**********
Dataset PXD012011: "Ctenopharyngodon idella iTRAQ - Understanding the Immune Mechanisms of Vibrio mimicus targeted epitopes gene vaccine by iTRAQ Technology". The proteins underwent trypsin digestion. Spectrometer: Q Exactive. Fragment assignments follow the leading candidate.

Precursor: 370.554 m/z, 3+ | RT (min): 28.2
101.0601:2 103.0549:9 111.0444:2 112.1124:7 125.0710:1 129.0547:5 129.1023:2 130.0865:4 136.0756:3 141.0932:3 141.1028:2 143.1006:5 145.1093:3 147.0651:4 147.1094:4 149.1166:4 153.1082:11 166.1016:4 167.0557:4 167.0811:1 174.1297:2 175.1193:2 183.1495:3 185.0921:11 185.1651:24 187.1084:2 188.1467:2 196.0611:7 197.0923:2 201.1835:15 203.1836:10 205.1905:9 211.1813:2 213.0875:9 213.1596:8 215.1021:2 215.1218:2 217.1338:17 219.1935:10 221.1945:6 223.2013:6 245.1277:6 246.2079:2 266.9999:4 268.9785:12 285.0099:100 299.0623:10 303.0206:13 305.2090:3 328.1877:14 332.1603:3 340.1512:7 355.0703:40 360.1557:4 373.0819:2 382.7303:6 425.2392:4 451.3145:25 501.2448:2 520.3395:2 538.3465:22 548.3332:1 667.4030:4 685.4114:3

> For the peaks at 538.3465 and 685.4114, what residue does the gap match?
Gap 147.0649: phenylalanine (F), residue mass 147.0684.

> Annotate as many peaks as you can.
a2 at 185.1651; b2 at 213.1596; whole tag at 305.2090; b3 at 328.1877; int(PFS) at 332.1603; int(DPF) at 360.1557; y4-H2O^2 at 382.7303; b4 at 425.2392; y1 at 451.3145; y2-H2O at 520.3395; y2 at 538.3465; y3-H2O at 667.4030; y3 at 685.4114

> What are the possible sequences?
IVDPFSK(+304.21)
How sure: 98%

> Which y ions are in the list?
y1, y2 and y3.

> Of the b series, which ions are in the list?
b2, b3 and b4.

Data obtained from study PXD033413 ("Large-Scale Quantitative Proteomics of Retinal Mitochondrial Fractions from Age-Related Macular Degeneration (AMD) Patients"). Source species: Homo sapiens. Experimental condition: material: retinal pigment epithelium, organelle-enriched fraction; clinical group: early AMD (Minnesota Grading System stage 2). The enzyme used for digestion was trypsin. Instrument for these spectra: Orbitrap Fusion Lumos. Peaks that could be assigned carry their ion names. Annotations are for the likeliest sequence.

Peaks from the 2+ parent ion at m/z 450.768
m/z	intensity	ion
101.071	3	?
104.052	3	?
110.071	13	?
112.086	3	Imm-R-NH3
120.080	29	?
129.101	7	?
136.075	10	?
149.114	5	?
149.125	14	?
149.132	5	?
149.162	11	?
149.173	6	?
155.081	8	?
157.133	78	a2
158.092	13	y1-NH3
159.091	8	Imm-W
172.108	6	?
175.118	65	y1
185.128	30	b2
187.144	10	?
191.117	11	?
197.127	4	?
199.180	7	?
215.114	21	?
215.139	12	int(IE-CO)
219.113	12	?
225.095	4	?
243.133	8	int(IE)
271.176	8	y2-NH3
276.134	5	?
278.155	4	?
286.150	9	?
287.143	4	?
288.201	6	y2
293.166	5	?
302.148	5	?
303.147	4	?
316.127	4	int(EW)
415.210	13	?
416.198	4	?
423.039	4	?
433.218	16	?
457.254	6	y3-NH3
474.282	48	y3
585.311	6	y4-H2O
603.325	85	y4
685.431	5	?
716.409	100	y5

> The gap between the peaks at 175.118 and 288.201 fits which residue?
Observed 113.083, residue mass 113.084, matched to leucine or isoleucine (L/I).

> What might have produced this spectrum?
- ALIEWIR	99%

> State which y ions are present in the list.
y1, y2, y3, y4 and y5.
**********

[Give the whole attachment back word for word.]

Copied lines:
Dataset PXD012011: "Ctenopharyngodon idella iTRAQ - Understanding the Immune Mechanisms of Vibrio mimicus targeted epitopes gene vaccine by iTRAQ Technology". The proteins underwent trypsin digestion. Spectrometer: Q Exactive. Fragment assignments follow the leading candidate.

Precursor: 370.554 m/z, 3+ | RT (min): 28.2
101.0601:2 103.0549:9 111.0444:2 112.1124:7 125.0710:1 129.0547:5 129.1023:2 130.0865:4 136.0756:3 141.0932:3 141.1028:2 143.1006:5 145.1093:3 147.0651:4 147.1094:4 149.1166:4 153.1082:11 166.1016:4 167.0557:4 167.0811:1 174.1297:2 175.1193:2 183.1495:3 185.0921:11 185.1651:24 187.1084:2 188.1467:2 196.0611:7 197.0923:2 201.1835:15 203.1836:10 205.1905:9 211.1813:2 213.0875:9 213.1596:8 215.1021:2 215.1218:2 217.1338:17 219.1935:10 221.1945:6 223.2013:6 245.1277:6 246.2079:2 266.9999:4 268.9785:12 285.0099:100 299.0623:10 303.0206:13 305.2090:3 328.1877:14 332.1603:3 340.1512:7 355.0703:40 360.1557:4 373.0819:2 382.7303:6 425.2392:4 451.3145:25 501.2448:2 520.3395:2 538.3465:22 548.3332:1 667.4030:4 685.4114:3

> For the peaks at 538.3465 and 685.4114, what residue does the gap match?
Gap 147.0649: phenylalanine (F), residue mass 147.0684.

> Annotate as many peaks as you can.
a2 at 185.1651; b2 at 213.1596; whole tag at 305.2090; b3 at 328.1877; int(PFS) at 332.1603; int(DPF) at 360.1557; y4-H2O^2 at 382.7303; b4 at 425.2392; y1 at 451.3145; y2-H2O at 520.3395; y2 at 538.3465; y3-H2O at 667.4030; y3 at 685.4114

> What are the possible sequences?
IVDPFSK(+304.21)
How sure: 98%

> Which y ions are in the list?
y1, y2 and y3.

> Of the b series, which ions are in the list?
b2, b3 and b4.

Data obtained from study PXD033413 ("Large-Scale Quantitative Proteomics of Retinal Mitochondrial Fractions from Age-Related Macular Degeneration (AMD) Patients"). Source species: Homo sapiens. Experimental condition: material: retinal pigment epithelium, organelle-enriched fraction; clinical group: early AMD (Minnesota Grading System stage 2). The enzyme used for digestion was trypsin. Instrument for these spectra: Orbitrap Fusion Lumos. Peaks that could be assigned carry their ion names. Annotations are for the likeliest sequence.

Peaks from the 2+ parent ion at m/z 450.768
m/z	intensity	ion
101.071	3	?
104.052	3	?
110.071	13	?
112.086	3	Imm-R-NH3
120.080	29	?
129.101	7	?
136.075	10	?
149.114	5	?
149.125	14	?
149.132	5	?
149.162	11	?
149.173	6	?
155.081	8	?
157.133	78	a2
158.092	13	y1-NH3
159.091	8	Imm-W
172.108	6	?
175.118	65	y1
185.128	30	b2
187.144	10	?
191.117	11	?
197.127	4	?
199.180	7	?
215.114	21	?
215.139	12	int(IE-CO)
219.113	12	?
225.095	4	?
243.133	8	int(IE)
271.176	8	y2-NH3
276.134	5	?
278.155	4	?
286.150	9	?
287.143	4	?
288.201	6	y2
293.166	5	?
302.148	5	?
303.147	4	?
316.127	4	int(EW)
415.210	13	?
416.198	4	?
423.039	4	?
433.218	16	?
457.254	6	y3-NH3
474.282	48	y3
585.311	6	y4-H2O
603.325	85	y4
685.431	5	?
716.409	100	y5

> The gap between the peaks at 175.118 and 288.201 fits which residue?
Observed 113.083, residue mass 113.084, matched to leucine or isoleucine (L/I).

> What might have produced this spectrum?
- ALIEWIR	99%

> State which y ions are present in the list.
y1, y2, y3, y4 and y5.